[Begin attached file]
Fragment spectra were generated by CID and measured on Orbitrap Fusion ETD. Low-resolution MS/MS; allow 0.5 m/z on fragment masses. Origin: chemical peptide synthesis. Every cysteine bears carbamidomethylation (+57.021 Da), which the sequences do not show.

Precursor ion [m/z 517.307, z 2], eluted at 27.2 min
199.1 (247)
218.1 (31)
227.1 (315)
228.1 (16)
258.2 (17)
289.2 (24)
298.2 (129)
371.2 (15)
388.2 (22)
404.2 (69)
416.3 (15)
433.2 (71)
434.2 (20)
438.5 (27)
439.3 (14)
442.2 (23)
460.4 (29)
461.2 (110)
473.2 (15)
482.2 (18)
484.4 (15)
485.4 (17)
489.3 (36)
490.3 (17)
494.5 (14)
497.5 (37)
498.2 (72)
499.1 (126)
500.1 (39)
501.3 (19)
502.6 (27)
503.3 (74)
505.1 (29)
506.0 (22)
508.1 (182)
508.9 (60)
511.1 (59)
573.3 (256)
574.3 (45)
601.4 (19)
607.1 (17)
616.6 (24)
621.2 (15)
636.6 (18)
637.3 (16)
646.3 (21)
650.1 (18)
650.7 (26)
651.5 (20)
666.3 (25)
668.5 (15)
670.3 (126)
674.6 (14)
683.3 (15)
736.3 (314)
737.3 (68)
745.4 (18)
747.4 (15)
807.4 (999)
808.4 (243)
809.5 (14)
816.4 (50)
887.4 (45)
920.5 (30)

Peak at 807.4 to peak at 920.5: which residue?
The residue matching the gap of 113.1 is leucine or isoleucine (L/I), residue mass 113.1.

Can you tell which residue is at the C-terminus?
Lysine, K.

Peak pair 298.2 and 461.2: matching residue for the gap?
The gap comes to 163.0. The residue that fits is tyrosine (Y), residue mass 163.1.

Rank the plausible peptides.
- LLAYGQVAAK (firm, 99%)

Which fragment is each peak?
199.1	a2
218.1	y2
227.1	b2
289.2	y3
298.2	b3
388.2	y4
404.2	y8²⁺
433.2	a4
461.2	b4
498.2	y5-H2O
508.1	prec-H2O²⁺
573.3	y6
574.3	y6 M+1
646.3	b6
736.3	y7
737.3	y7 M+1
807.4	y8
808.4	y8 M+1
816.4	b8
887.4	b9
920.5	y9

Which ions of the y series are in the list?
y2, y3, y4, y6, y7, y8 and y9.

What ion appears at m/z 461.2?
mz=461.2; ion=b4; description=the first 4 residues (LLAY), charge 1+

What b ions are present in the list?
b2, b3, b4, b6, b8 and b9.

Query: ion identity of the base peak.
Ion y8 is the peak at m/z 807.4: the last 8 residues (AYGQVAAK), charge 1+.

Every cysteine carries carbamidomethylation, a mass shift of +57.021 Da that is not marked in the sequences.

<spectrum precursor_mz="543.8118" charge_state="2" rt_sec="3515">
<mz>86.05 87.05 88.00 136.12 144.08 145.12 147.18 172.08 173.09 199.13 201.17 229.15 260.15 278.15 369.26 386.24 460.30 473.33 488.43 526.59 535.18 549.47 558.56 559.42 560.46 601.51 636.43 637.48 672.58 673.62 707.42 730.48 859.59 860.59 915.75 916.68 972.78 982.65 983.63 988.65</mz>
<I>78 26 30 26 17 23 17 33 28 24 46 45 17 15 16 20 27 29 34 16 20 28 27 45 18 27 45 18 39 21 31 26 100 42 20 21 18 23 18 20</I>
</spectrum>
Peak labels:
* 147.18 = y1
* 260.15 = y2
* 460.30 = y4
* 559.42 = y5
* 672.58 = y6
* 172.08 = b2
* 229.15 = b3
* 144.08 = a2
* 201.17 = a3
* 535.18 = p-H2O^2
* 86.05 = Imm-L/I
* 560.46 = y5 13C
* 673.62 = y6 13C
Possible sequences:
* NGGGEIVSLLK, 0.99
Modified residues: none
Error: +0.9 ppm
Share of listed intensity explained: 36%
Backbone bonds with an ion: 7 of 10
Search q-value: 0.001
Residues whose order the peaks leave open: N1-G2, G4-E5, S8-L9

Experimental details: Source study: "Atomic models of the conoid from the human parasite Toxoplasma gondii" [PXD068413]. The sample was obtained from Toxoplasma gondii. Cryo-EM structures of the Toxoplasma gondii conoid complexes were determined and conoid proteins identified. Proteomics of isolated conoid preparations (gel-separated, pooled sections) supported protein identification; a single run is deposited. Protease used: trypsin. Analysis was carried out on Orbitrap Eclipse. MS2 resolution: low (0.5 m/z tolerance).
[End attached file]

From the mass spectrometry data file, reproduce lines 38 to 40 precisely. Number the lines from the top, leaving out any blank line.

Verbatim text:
508.9 (60)
511.1 (59)
573.3 (256)